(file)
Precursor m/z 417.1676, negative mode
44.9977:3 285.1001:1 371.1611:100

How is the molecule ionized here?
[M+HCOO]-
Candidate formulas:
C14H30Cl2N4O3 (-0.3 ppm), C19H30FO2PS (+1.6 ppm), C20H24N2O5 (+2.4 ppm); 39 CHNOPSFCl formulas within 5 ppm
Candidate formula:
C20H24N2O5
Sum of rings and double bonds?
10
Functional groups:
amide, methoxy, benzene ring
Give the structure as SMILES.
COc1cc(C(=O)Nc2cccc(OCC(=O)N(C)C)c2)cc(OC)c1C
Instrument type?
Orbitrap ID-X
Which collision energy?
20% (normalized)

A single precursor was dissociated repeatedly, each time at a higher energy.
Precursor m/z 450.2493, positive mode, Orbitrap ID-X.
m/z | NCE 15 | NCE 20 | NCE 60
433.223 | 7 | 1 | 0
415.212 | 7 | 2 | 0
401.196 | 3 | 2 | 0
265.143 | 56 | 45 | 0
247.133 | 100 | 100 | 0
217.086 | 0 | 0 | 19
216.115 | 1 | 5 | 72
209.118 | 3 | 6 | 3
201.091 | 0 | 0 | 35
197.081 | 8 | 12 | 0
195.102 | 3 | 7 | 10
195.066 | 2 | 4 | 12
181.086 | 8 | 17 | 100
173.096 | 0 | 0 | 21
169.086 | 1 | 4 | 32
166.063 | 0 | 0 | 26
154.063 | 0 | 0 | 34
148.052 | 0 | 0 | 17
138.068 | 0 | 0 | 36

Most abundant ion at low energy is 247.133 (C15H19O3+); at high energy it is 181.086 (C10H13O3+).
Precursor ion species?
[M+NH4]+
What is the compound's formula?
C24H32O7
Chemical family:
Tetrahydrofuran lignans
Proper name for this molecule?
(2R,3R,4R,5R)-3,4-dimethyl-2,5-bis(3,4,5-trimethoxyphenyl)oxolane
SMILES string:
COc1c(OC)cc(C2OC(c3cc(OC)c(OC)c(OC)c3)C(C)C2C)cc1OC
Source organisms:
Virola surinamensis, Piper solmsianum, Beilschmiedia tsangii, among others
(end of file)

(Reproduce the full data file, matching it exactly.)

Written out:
Precursor m/z 417.1676, negative mode
44.9977:3 285.1001:1 371.1611:100

How is the molecule ionized here?
[M+HCOO]-
Candidate formulas:
C14H30Cl2N4O3 (-0.3 ppm), C19H30FO2PS (+1.6 ppm), C20H24N2O5 (+2.4 ppm); 39 CHNOPSFCl formulas within 5 ppm
Candidate formula:
C20H24N2O5
Sum of rings and double bonds?
10
Functional groups:
amide, methoxy, benzene ring
Give the structure as SMILES.
COc1cc(C(=O)Nc2cccc(OCC(=O)N(C)C)c2)cc(OC)c1C
Instrument type?
Orbitrap ID-X
Which collision energy?
20% (normalized)

A single precursor was dissociated repeatedly, each time at a higher energy.
Precursor m/z 450.2493, positive mode, Orbitrap ID-X.
m/z | NCE 15 | NCE 20 | NCE 60
433.223 | 7 | 1 | 0
415.212 | 7 | 2 | 0
401.196 | 3 | 2 | 0
265.143 | 56 | 45 | 0
247.133 | 100 | 100 | 0
217.086 | 0 | 0 | 19
216.115 | 1 | 5 | 72
209.118 | 3 | 6 | 3
201.091 | 0 | 0 | 35
197.081 | 8 | 12 | 0
195.102 | 3 | 7 | 10
195.066 | 2 | 4 | 12
181.086 | 8 | 17 | 100
173.096 | 0 | 0 | 21
169.086 | 1 | 4 | 32
166.063 | 0 | 0 | 26
154.063 | 0 | 0 | 34
148.052 | 0 | 0 | 17
138.068 | 0 | 0 | 36

Most abundant ion at low energy is 247.133 (C15H19O3+); at high energy it is 181.086 (C10H13O3+).
Precursor ion species?
[M+NH4]+
What is the compound's formula?
C24H32O7
Chemical family:
Tetrahydrofuran lignans
Proper name for this molecule?
(2R,3R,4R,5R)-3,4-dimethyl-2,5-bis(3,4,5-trimethoxyphenyl)oxolane
SMILES string:
COc1c(OC)cc(C2OC(c3cc(OC)c(OC)c(OC)c3)C(C)C2C)cc1OC
Source organisms:
Virola surinamensis, Piper solmsianum, Beilschmiedia tsangii, among others